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Aurorasa Sima 17/8/2016 · #9

#8 Dangerous is the phase when you are a young adult. Many of us were reckless. I know I was.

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Deb Helfrich 27/7/2016 · #8

We have to realize that vehicles are weapon's of mass destruction without appropriately trained and alert drivers. The damage that can be done for those few seconds is incomprehensible. Very important, @Margaret Aranda, MD, PhD for us all to persistently call foul on the way the trends of technology cause us to forget how precious life and health are.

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#4 @Brian McKenzie: No WONDER we have so much in common, and there's just something that draws me to you...we've both had head injuries. I don't remember if I knew that before (haha~ brain injury!) but I won't forget it now. Hey, we're Survivors and no one can take that away. And yes, I always drove a mile behind any motorcyclist, and got the heck away from them no matter where they were. Because it did't matter if they were already dead before I ran them over. I would still feel the death on my conscience, and that's something I could never bear. Wow. You keep on writing, man. Just keep on writing. You ROCK!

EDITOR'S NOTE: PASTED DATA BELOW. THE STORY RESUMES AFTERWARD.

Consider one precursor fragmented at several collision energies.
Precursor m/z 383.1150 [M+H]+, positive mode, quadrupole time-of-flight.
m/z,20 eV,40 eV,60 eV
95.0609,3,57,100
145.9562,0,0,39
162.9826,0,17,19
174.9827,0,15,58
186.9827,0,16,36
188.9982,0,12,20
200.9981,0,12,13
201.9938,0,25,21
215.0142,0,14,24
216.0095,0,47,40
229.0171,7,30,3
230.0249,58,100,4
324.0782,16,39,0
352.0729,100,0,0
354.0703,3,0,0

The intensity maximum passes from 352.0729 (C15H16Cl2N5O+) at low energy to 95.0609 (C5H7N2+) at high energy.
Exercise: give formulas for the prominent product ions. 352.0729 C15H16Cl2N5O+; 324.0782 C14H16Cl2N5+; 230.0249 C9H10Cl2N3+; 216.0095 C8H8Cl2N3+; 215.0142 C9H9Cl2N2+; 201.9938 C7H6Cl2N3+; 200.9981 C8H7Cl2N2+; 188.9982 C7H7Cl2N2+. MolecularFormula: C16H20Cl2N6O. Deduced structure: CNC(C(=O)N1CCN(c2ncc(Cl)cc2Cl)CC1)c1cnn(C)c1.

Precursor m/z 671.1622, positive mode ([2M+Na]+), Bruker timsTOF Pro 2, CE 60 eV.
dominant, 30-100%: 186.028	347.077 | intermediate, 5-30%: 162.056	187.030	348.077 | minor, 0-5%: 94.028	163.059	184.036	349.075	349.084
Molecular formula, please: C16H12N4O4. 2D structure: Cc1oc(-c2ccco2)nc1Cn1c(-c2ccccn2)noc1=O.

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#3 @Lada Prkic, yes, it is true that I am still disabled...and will remain on life-long medications and precautions for everyday survival. Perhaps that is why I want to give so much to the world each day, why my heart years to answer the calling to be a voice for the voiceless. I thrive in turning the 'negatives' into 'positives,' and I love how much I have learned about a living world of 'invisible' children and disabled who otherwise would not have had this platform. I'm just grateful to God.